Iran Nuclear NewsIran Says to Make Atomic Fuel if Sent to...

Iran Says to Make Atomic Fuel if Sent to UN Council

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Reuters: Iran warned on Saturday it would return to making nuclear fuel and that the Middle East would get even more unstable if the Islamic Republic was sent to the U.N. Security Council over its atomic program.
Reuters

By Paul Hughes

TEHRAN – Iran warned on Saturday it would return to making nuclear fuel and that the Middle East would get even more unstable if the Islamic Republic was sent to the U.N. Security Council over its atomic program.

Washington is seeking to haul Iran before the council for possible sanctions, arguing that Tehran is making fuel for atomic warheads. Iran insists it intends to use enriched uranium only in power stations.

“If the Americans succeed in referring Iran’s case to the Security Council, Iran will immediately suspend all its voluntary confidence-building measures,” Iran’s chief nuclear negotiator Hassan Rohani told a conference.

Iran agreed last year to suspend making nuclear fuel for a few months while it held talks with Britain, France and Germany. The EU states are encouraging Iran to drop its fuel program in return for economic incentives.

“Parliamentarians may even come up with a harder decision,” Rohani added.

Many conservative parliamentarians have called for Iran to pull out of the nuclear Non-Proliferation Treaty (NPT).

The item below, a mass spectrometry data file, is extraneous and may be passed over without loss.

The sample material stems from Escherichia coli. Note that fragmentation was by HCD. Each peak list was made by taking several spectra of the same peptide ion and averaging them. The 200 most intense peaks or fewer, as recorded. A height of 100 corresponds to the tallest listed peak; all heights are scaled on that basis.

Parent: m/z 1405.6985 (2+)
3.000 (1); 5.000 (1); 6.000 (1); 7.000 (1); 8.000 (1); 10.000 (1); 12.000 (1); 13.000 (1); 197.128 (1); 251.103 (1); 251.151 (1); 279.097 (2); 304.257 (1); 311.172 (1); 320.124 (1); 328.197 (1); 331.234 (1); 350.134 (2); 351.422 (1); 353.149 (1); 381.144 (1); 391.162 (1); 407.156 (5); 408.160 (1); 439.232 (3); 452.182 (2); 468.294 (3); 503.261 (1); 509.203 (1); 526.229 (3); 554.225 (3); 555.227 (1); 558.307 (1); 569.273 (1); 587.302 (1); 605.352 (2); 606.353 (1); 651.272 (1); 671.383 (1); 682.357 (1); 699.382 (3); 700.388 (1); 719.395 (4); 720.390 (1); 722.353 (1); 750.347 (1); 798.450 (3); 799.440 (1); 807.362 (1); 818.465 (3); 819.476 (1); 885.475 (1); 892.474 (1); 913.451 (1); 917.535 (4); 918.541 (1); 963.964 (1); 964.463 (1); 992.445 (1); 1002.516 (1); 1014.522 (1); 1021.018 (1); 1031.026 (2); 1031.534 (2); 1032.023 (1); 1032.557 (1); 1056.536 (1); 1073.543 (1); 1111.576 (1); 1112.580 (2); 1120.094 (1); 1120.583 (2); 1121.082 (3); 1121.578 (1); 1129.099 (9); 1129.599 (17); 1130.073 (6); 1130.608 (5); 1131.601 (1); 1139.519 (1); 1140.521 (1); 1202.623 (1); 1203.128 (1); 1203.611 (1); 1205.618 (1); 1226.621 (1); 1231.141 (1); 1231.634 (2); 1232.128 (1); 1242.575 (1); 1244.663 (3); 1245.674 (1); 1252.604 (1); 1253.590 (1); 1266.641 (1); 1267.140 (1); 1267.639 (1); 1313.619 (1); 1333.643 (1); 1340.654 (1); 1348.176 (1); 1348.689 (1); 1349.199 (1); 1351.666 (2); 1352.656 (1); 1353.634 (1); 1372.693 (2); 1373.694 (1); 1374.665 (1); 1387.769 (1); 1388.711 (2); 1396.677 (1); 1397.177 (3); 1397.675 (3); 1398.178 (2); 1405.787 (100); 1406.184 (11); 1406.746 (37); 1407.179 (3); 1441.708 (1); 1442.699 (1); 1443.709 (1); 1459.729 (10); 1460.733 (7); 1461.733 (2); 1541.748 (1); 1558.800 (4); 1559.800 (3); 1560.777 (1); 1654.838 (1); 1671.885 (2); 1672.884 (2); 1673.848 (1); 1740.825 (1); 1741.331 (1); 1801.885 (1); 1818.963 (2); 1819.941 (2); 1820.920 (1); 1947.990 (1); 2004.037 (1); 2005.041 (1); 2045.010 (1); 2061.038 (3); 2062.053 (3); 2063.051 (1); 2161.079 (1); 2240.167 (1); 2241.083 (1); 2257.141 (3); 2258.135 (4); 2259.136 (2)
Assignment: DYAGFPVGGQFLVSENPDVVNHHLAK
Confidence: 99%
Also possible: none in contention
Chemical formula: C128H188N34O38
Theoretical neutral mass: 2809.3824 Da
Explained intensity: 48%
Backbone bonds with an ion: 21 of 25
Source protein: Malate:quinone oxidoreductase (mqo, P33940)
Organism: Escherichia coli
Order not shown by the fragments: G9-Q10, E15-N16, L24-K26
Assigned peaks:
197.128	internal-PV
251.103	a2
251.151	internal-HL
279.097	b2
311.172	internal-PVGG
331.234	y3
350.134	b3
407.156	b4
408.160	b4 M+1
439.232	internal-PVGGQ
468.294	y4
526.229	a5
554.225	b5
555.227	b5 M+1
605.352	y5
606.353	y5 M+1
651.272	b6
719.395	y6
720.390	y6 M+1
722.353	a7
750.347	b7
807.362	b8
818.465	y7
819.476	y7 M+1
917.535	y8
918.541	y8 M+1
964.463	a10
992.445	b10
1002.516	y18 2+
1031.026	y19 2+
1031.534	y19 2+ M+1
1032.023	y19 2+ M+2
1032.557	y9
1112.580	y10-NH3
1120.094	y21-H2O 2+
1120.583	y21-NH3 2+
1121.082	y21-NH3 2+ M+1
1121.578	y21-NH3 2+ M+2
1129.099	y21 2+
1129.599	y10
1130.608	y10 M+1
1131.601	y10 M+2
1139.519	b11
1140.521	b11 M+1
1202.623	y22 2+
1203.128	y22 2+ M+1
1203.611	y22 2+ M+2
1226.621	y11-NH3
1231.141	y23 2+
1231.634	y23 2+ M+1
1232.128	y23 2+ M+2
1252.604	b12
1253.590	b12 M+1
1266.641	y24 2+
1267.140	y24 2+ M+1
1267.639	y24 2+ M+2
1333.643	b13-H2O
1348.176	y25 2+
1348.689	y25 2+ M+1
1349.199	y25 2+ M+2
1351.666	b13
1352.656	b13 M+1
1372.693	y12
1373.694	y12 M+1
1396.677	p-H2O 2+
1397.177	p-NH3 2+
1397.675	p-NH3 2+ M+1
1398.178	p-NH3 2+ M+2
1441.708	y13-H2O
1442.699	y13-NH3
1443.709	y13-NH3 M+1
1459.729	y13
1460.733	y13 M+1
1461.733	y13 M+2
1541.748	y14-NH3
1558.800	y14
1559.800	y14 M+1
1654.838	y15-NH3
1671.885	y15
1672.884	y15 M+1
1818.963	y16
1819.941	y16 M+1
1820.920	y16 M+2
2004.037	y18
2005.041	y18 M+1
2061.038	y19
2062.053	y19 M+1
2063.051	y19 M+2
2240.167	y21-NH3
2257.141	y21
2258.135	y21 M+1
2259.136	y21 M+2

In the shorter term they have threatened that Iran will not ratify the Additional Protocol to the NPT, which permits snap U.N. inspections of nuclear sites.

“The security and stability of the region would become a problem,” said the mid-ranking cleric who is secretary-general of Iran’s Supreme National Security Council.

“This would be a particular problem for the United States because it has a lot of troops and equipment in region and is in fact our imposed neighbor.”

Iran often complains that it feels besieged by the United States, which has troops in Iraq and Afghanistan and has conducted military exercises in the Caspian Sea.

But Rohani still held out hope that talks with Europeans could pay dividends.

“If there is no U.S. pressure, we believe that in the near future we will reach an agreement in our talks with the Europeans because we feel the European do not want to deprive us of our legitimate rights,” he said.

Iran-EU talks continue in Geneva next week, according to diplomats.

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